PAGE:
The best thing about the holidays is always the food, that is, if you are doing it right! As we say here, let nature lead the way — great food is seasonal and should be celebrated in its own time. Look no farther than the books of Charles Dickens and ask why they always seemed to be eating geese at Christmas? Because that is when naturally mating geese and ducks are ready for harvest. It is nature’s way of writing a menu.

Our Aylesbury ducks, by the way, are the most incredible birds ever to make it all the way from London to your table! And their story is one of the best you will hear at the table.

The Aylesbury duck reached its peak popularity in the late 1800s when thousands of ducklings were sent from the town of Aylesbury to London and served by the top restaurants of the day.

Since then, the Aylesbury was crossed with other breeds like the Pekin, which fared better in industrial settings. If it were not for a few dedicated farmers who kept it pure, it is likely the breed would have disappeared for good. The Aylesbury Duck is listed on the Most Endangered List with fewer than 500 breeding birds left in the U.S. We’re proud to be offering these ducks this season — and no matter what you have heard, they are simple to prepare, not much different than roasting a chicken, and they are sure to make you a superstar in the kitchen!

The Aylesbury boasts a bouncy texture and rich, creamy fat. Its robust flavor with nutty and herbaceous notes make this the most flavorful duck on the market today. These ducks are raised outdoors on ponds and pasture with no hormones or antibiotics.

Americans consume less than 1/3 lb. of duck per year but we hope to restore the bird’s presence on the farm and at your dinner table.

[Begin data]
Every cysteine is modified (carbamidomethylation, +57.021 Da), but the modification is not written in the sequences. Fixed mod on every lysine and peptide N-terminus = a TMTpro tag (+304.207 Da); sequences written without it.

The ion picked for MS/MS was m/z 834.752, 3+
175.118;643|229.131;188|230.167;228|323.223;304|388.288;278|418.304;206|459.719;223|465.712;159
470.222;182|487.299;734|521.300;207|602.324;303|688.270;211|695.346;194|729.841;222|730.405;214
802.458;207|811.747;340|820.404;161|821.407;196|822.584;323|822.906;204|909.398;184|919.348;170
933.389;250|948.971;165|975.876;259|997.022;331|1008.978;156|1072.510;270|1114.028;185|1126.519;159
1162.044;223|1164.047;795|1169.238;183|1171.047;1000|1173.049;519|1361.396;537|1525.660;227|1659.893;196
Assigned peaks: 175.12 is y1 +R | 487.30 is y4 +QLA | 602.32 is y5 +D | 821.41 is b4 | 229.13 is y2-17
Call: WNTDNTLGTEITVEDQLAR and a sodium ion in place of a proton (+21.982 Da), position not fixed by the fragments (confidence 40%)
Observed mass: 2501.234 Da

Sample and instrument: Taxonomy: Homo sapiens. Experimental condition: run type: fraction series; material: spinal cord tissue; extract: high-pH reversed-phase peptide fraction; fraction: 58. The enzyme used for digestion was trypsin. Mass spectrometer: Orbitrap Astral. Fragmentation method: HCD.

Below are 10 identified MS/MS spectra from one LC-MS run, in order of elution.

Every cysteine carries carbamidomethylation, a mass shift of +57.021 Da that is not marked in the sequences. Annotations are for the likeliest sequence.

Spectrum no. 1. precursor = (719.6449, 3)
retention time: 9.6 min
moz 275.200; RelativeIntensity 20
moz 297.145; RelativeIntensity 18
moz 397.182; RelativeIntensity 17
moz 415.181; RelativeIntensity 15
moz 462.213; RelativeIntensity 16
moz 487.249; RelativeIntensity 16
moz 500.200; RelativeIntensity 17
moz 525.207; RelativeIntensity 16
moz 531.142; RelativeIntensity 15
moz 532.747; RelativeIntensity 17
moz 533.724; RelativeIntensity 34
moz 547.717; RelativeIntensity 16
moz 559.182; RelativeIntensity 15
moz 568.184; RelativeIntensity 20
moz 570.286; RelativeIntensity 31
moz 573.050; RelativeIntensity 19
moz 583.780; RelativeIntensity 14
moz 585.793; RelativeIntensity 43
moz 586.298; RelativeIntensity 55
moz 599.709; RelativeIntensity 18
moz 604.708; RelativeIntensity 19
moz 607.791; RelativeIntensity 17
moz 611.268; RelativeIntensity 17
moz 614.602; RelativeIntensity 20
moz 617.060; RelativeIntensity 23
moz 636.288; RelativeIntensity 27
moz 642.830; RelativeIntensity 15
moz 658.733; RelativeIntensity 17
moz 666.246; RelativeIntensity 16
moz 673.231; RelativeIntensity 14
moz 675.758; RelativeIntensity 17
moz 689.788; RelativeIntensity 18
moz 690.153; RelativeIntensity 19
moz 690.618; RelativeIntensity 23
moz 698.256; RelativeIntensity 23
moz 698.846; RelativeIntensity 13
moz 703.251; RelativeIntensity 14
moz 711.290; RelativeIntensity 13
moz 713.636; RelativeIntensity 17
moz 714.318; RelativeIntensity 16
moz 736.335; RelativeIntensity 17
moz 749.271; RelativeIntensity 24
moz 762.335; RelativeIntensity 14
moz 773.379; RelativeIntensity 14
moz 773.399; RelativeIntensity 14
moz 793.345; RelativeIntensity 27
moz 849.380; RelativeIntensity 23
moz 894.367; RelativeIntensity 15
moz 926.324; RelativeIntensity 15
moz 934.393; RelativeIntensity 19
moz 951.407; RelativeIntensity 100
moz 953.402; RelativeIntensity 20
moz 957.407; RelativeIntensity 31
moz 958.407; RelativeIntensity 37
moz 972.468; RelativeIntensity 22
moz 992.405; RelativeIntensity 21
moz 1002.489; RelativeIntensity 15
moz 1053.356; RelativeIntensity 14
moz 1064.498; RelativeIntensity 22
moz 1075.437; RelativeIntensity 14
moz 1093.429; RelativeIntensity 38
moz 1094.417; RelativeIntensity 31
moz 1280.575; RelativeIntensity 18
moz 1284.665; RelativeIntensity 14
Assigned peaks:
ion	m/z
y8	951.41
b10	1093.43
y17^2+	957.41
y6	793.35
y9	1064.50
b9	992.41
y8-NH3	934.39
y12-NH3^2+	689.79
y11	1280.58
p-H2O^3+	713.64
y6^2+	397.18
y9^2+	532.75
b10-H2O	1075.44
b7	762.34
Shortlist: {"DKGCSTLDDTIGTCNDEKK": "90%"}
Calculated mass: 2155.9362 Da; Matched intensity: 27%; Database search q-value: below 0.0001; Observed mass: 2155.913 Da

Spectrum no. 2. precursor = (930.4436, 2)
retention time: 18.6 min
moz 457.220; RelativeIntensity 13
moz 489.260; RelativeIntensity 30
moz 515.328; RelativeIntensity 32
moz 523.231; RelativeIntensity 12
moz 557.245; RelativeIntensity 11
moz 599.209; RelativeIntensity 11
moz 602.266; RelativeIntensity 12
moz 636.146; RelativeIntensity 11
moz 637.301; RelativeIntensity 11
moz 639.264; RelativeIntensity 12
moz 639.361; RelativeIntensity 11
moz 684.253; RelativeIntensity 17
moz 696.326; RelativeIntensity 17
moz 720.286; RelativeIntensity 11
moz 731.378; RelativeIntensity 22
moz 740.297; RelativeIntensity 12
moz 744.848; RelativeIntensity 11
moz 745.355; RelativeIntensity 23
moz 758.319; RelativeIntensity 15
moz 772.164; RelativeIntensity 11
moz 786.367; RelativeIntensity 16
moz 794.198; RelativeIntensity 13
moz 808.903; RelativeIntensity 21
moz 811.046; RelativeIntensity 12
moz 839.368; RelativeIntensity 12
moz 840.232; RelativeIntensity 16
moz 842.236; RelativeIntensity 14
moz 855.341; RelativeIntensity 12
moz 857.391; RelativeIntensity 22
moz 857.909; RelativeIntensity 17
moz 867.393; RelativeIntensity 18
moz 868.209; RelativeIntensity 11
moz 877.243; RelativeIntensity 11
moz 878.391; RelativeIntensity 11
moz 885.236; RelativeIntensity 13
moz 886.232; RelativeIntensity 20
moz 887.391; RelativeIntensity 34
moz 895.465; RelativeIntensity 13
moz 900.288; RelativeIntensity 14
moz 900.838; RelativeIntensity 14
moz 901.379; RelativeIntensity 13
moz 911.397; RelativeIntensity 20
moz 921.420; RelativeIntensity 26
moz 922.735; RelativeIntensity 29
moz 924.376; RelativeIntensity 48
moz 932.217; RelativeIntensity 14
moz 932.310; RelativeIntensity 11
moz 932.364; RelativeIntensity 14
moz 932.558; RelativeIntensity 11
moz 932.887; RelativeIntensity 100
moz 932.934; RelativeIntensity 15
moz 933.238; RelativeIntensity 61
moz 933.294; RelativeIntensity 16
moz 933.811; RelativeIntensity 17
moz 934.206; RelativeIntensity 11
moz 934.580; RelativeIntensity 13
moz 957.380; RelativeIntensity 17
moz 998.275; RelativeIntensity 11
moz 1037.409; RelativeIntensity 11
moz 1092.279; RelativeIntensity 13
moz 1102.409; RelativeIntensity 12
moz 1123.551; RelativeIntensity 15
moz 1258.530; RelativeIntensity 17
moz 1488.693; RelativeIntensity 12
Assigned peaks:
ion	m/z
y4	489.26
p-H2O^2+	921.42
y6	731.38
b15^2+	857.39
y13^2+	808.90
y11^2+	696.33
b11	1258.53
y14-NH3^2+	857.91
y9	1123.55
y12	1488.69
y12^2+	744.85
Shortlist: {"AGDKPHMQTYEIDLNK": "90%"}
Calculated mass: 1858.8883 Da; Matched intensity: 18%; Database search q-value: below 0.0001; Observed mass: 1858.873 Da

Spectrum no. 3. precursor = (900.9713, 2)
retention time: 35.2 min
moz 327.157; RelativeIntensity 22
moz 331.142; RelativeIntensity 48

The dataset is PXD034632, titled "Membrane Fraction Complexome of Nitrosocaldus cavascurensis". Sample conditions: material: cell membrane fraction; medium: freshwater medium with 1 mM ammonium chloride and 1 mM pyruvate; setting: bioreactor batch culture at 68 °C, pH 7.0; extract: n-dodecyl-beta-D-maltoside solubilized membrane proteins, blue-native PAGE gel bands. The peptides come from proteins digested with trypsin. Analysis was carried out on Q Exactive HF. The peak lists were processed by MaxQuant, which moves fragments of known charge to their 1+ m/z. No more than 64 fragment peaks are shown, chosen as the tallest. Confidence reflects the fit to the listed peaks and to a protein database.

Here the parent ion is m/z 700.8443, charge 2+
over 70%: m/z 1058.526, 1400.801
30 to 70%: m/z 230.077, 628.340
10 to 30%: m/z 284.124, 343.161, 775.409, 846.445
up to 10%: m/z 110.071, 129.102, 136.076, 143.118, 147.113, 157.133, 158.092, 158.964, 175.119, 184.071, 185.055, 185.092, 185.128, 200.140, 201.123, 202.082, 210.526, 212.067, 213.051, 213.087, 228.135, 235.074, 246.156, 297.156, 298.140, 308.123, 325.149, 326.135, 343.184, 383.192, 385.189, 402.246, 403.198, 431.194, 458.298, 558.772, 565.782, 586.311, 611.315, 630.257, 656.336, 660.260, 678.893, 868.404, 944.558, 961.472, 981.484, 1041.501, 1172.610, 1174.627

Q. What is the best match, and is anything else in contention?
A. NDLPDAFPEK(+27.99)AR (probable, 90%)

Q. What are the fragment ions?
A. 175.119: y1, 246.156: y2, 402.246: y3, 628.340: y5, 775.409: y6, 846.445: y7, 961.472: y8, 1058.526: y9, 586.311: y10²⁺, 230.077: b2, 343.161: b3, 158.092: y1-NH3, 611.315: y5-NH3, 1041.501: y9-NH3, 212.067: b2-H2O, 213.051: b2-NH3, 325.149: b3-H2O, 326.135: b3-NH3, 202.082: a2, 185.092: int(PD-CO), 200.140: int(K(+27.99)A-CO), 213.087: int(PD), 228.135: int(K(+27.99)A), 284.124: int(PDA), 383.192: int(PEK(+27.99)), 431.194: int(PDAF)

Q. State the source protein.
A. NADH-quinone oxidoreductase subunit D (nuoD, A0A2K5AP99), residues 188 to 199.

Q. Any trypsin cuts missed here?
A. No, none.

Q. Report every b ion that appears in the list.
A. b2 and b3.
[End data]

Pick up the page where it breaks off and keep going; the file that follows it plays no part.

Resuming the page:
Still need convincing? Here’s our recipe for a simple whole roast duck. If you love duck, and want a truly spectacular bird beyond what is even available in restaurants, you can’t possibly go wrong!

Click here for a simple duck recipe.

Jive Talkin’ Turkey , Part II

We were having so much fun talking about “turkeys of the 1970s” – a time when real Heritage turkeys were having a tough time fighting against the influx of industrial farming and a trend towards growing everything cheaper and faster, no matter what the ultimate cost — that we thought we’d go back and look at some of favorite TELEVISION TURKEYS of the 1970s!

Our favorites are failed copycat shows, and no one had more losing imitations than the original SIX MILLION DOLLAR MAN! Two of our favorites are the shameless copy GEMINI MAN, and the completely unfunny HOLMES AND YOYO about a robot cop named YOYO!!! Don’t remember them?? They were true TURKEYS!!!

Speaking of copycats, who remembers DOG AND CAT, a completely failed cop show starring KIM BASSINGER??

Television shows come and go, but Heritage Turkeys have stood the test of time, simply because they cannot be beat.

The industry does a great job of confusing the market by co-opting buzz words. The word “natural” can mean almost anything. And all of these turkeys have salt water added — they call it flavor enhancers. These are what we call “jive turkeys.” They are simply not the real thing. If you want the true tast of turkey, Heritage is the way to go.

Heritage Turkeys are the genuine item. Not copycats, not cheap imitations, not bionic robots or clones or anything produced in a laboratory like so many commercially farmed birds.

Heritage Turkeys are raised using traditional farming methods from birds with tremendous genetics. There are never any chemicals, and the birds get to roam and roots naturally. All of this goes to make Heritage Turkeys are the very best birds in the world, the most flavorful and juiciest birds on the market today.

Don’t trust us: Alice Waters says “These birds are without a doubt the tastiest birds you can possibly serve,” and Mario Batali, proudly claims “I’ve served these birds for my Thanksgiving every year for the past 12 years and always will.”

Just try calling Alice or Mario “jive” and see what happens!

HERITAGE HOLIDAY PARTIES! (SPOILER ALERT!)

The Heritage warehouse in Brooklyn is always a beehive of activity, filling orders, taste-testing, talking to our customers, always on the look-out for new treats and rarities, but holiday time is like no other. Gearing up towards Christmas and New Year’s, everyone here is mad to throw dinner parties, cocktail soirees, and to never show up empty handed at the non-stop holiday fiestas that are part of life during the holidays!